Into the closed circuitry of a cosmic lemniscate,
Orbiting the earth while announcing love's new arrival
Like a satellite sending messages of brotherhood
To wash the brain of the world
In the great undulates of the Pacific Northwest
And rainbows too bright to be discerned.

Thursday, March 4, 2010

The Bird Man

I am the bird man and Alcatraz is everywhere
Inside my parents’ spare room,
Inside a complex of condos,
Inside a kushy Orange County,
Beneath too many power lines and towers full of coded info,
Spouting raw voltage like a fountain of electric cancer,
Sounding under the lapidary rhythm of loud Pacific waves,
Secret numbers told in the muffled fuzz of white noise:
Saying in snide catch phrases
Variations of one theme:
“Consume or be consumed.”

I choose neither and build my library instead,
Making of Alcatraz a sanctuary and bed—
A place to pray and a place to stay.

February 5, 2010

There is an ancient tribe becoming extinct right now
as its last member dies—
This was the first of the headlines above
a list of others in a news-ticking frame on
igoogle this morning.

Just another Friday in February,
dark and raining in Orange County
while the North East goes up in a drift of
nuclear snow.

Babette's Feast: For Madeleine

The table turns a cocktail into a banquet
Just like God changes the devil into a servant—one who gets it all done.
Give him his due
And he’ll give you yours
In some sweet laughter, a frivolity, and a dance more raucous
Than the wedding feast at Cana.

Wednesday, March 3, 2010

A Utah Layover

Sitting at a dirty lunch table with a sticky top, I ate some part of a Quizno’s sub,
increasingly unappetizing with every reticent bite,
gross with the texture of wet vegetables, and
mushy with a mustard more like mucus.

Half-finished, it met its sad fate
with a "fleump" to the bottom
of an over-stuffed trash can.

So much for the starving kids in Haiti,
Or the other ones in China,
Who may just feel the trembles of my bad-turned karma
in the trails of a frozen yogurt,
flowing like icy lava through my veins.

And I absorbed all of it,
even after the first failure--
a mere drop in the bucket.

A View Found from the Bridge

I mourn myself—I admit it—with a certain alarm.
No, I’m not purely good.
But at least I am myself purely:
As much the despot of systemic corruption
As the betrayed victim in strange, psychological country.
I allow myself to be wholly known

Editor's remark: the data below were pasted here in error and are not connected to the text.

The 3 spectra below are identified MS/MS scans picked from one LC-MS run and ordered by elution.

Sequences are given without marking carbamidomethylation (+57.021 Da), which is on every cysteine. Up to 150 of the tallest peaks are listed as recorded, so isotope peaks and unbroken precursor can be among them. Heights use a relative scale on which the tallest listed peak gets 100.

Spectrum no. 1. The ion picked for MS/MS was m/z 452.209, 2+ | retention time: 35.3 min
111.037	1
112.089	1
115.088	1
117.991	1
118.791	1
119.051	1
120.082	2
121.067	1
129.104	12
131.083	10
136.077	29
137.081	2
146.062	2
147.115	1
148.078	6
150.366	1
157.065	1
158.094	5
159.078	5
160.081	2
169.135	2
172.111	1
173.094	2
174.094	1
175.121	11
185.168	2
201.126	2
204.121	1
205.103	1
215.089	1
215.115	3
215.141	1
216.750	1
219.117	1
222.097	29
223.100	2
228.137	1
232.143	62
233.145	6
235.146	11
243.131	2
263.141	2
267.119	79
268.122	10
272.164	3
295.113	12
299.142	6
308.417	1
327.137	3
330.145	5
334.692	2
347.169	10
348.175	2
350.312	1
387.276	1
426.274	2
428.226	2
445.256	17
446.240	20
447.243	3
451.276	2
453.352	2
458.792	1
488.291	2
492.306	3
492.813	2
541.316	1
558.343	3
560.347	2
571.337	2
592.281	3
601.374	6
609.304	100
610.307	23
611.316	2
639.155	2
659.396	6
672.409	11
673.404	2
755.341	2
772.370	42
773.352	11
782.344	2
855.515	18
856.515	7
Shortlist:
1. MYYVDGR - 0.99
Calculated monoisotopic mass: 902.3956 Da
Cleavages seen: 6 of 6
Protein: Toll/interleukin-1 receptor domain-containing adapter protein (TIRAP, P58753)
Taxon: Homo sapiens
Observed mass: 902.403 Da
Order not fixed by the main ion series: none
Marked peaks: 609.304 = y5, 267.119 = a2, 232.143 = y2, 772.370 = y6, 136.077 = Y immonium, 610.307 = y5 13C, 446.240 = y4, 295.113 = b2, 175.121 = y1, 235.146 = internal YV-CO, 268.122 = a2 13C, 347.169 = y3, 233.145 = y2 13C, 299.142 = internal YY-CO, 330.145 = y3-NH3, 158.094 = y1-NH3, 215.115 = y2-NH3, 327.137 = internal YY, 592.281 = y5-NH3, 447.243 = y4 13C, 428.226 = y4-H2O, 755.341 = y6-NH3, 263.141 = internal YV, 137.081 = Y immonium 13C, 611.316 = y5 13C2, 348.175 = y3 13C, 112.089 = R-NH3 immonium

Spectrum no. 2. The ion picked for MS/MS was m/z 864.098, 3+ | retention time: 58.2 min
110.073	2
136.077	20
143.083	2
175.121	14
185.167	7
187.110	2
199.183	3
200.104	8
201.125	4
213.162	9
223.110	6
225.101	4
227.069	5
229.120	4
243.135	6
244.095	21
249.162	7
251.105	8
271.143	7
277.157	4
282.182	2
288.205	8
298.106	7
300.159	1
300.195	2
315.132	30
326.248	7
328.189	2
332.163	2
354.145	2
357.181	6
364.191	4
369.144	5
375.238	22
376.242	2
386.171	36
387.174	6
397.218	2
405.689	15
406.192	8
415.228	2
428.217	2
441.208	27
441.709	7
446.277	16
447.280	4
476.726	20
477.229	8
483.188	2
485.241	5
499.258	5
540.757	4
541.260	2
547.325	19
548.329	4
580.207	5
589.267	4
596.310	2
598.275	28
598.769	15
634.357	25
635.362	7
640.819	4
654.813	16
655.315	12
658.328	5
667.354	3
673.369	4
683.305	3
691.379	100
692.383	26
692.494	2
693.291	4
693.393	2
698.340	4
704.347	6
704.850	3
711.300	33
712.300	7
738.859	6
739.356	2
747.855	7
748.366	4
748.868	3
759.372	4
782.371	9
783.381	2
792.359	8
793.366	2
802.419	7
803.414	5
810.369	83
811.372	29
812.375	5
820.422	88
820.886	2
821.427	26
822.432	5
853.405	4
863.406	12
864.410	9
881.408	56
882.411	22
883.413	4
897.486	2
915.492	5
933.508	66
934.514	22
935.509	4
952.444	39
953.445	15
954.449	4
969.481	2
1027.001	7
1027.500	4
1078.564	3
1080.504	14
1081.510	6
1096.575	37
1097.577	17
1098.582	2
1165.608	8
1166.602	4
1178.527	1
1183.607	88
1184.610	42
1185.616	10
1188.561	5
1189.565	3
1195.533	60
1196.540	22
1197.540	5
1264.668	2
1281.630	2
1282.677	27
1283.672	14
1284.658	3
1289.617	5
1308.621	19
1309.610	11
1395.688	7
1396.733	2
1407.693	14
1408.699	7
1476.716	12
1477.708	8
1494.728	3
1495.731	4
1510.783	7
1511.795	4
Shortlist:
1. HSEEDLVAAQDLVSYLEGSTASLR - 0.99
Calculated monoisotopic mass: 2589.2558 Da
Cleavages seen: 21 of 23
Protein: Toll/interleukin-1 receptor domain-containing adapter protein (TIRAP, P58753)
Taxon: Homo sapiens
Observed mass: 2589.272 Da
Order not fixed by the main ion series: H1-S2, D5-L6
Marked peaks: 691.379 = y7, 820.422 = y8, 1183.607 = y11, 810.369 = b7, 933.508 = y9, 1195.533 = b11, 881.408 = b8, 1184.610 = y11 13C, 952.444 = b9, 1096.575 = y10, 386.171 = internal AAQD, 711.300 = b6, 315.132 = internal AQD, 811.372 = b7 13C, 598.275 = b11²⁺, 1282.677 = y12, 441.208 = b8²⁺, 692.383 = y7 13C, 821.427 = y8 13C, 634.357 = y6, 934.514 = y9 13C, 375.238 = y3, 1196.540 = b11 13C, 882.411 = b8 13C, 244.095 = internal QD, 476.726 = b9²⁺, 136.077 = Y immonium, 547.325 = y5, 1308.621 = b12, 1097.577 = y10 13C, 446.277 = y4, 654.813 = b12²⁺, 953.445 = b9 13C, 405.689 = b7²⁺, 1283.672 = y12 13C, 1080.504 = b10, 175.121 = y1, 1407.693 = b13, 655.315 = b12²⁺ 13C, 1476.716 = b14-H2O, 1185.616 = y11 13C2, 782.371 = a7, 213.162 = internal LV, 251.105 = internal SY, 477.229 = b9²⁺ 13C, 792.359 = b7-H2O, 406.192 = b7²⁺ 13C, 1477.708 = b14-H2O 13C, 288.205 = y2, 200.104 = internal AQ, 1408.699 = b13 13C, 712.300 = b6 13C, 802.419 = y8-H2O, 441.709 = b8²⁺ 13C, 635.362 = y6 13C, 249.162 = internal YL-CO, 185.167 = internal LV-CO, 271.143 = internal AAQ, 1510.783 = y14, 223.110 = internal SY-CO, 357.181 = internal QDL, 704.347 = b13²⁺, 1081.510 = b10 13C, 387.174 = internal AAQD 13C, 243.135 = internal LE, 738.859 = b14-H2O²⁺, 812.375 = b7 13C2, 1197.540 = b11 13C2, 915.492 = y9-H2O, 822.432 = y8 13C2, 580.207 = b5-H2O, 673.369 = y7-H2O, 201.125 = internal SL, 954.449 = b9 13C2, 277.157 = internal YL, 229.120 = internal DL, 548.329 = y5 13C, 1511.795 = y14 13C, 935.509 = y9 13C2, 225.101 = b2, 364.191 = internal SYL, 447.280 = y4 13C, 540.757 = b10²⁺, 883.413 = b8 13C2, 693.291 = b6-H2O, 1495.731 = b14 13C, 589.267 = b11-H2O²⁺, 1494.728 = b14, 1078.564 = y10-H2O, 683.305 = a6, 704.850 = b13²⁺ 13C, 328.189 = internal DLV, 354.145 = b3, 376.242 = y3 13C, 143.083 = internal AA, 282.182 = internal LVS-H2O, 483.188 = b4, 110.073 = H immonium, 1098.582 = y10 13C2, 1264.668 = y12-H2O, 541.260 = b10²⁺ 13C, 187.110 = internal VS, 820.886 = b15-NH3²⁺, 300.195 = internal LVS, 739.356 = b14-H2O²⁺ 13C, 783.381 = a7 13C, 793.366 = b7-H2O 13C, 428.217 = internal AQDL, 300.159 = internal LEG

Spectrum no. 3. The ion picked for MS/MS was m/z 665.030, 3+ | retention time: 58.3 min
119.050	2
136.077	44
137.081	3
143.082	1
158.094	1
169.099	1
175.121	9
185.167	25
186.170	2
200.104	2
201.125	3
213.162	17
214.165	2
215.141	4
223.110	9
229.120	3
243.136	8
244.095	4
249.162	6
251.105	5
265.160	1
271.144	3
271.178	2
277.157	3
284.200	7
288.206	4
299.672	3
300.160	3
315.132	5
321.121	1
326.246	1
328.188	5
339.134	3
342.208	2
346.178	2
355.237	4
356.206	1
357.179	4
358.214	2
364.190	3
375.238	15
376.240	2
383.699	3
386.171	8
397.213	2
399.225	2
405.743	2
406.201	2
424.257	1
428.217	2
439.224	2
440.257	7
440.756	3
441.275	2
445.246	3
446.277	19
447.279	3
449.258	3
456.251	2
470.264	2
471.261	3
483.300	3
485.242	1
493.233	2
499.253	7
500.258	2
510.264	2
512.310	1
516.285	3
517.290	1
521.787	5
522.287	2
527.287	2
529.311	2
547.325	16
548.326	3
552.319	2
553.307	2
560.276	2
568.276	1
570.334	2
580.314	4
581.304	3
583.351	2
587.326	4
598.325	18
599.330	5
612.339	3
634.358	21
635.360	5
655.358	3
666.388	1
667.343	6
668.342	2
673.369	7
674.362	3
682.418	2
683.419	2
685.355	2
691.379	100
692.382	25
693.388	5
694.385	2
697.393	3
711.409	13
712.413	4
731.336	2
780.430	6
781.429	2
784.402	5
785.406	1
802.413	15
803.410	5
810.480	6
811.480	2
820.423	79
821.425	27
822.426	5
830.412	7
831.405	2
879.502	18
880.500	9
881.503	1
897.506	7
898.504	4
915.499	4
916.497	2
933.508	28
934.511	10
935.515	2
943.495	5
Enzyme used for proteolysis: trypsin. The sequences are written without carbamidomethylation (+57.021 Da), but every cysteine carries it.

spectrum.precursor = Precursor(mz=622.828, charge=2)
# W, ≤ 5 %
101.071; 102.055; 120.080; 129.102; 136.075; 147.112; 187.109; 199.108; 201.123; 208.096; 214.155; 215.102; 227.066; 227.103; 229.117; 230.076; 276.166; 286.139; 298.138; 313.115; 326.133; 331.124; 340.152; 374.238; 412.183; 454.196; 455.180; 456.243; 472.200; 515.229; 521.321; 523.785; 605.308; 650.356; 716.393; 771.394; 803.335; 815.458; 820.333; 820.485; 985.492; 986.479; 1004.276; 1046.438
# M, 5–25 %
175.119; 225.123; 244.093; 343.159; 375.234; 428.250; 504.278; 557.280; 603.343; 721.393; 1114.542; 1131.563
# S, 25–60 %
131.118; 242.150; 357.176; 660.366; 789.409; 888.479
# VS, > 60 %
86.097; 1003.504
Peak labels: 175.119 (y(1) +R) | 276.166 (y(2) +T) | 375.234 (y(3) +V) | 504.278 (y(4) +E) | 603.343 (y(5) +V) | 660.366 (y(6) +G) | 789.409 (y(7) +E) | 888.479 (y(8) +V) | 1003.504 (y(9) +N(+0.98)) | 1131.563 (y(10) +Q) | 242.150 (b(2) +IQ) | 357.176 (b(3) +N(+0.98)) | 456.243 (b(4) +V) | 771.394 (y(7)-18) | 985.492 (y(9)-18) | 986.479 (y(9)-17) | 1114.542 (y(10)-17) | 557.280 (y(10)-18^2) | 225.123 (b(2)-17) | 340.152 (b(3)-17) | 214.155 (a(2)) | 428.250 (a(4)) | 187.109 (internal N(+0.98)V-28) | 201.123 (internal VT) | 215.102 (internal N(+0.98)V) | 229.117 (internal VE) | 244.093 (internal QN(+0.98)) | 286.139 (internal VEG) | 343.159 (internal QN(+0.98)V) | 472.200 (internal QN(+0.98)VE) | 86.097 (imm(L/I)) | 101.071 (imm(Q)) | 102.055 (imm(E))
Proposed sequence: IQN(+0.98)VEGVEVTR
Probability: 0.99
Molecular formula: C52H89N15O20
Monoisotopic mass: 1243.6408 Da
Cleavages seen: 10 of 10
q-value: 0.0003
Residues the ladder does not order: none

And then end up alone, like Eddie:
A gullet swallowing the tonnage of the world,
A chorus for my own tragedy,
A stolen catharsis rife
With borrowed claptrap to heal the masses.

The Noospshere

My world exists between lifeguard stands 10 and 12
where I pretend to read about the Omega Point
while scheming God-chase scenarios of holy intrigue and seduction,
matched in volume only by the Song of Songs.

I pace this beach back and forth
in hot pursuit of whom I imagine
is a wayward sage with an earthen belly
and age lines on his smiling face.

Hiding deep in his expression
there is some ancient innocence to engage—
mine and his—
by joining our sex to make substance of our atoms
like foam after two waves thunder in that suck and boom
and delve into the sand’s uncreated infinitude.
There, crystals of brilliance spark like stars
born in Nature’s laboratory as gold in the refiner’s fire.

New centers will form in the complexity of our shape
and what we are shaping in our magmatic spirals
of quiet protest against all storms
that stay the progress of sharing our parts
from within the secret stratum of a world,
like an ocean, without walls.
One where we surf the gravity that pulls us close,
securing our wealth in the heat we hold.

Corpus Christi


There was a day like this in my infancy
When asleep in your pulsing womb I was shocked awake.

All of a sudden full grown and sorely groomed for an escape,
That cold departure from your warmth
Which alchemized for nine long months my small frame
Into muscle and skin and light, subtle
Like the last glowing vestiges of a fading California sun.


I never knew I could speak
—with the wholly naked command of a sincere prayer—
Something so inborn as that deep jolt, electric with the joy of surprise
At separating into a new and different birth
Emerging with tears for dear life at those shooting pains
That’ve shaped us as an artist would with chisel to stone
Into this quiet moment, cut
In smooth, manteling curves of maternal love
Sculpted soft like a living Pieta.


You’ll miss me when I’m gone, wandering on,
My back casting a long, cruciform shadow across your windows.
Wandering off if only to return with a lifetime spent scribbling
A million frenzied thoughts composed in bloody prose.

And when Calvary’s reached its longed-for peak
I’ll leave the moon to its ocean-bidding in big, swooshing gusts of high tide,
Alone. Without haste, I’ll make my slow way back home
To rope my two arms around your little warm body, worn,
Though willed strong enough to hold me up while I pull you in
To shoulder my head and rest my heart
As it beats its blood through arteries full of ache
That has this son still calling Mom—
Always in the dark.

Tuesday, March 2, 2010

Kathy in the Sky with Diamonds

A South Philly son has a story to tell
about his ma-belle's bout with cancerous spells,
committing her like age to a hospice cell

and a bed by her daughter's sleeping all
giving blanket to a mother's broken-bodied fall

down the still hour before birth where,
not long during the end of all care,

She awoke again. Again, like Lucy to light,
through cracks in the streets of a lily-flowering night

blooming over the weedy streets of all our Italies-
no home for the likes of the earth's Eleanor Rigbies.

A bird call and signal to spring,
Kath sings the anthem for the blizzard's end,
tapping water ice-fresh in revolutions of thaw.
The seed she searches out she becomes and sprouts,
thin like stalks into fruit's fragrant mist,
playing the sky as a teenage girl
who spends her heaven with Sgt. Pepper
and his merry troop of hill-fools,
tripping on magic down Blue Jay Way
while coffee percolates like vinyl's pop-and-crisp
in the early summer of strawberry-sweet fields,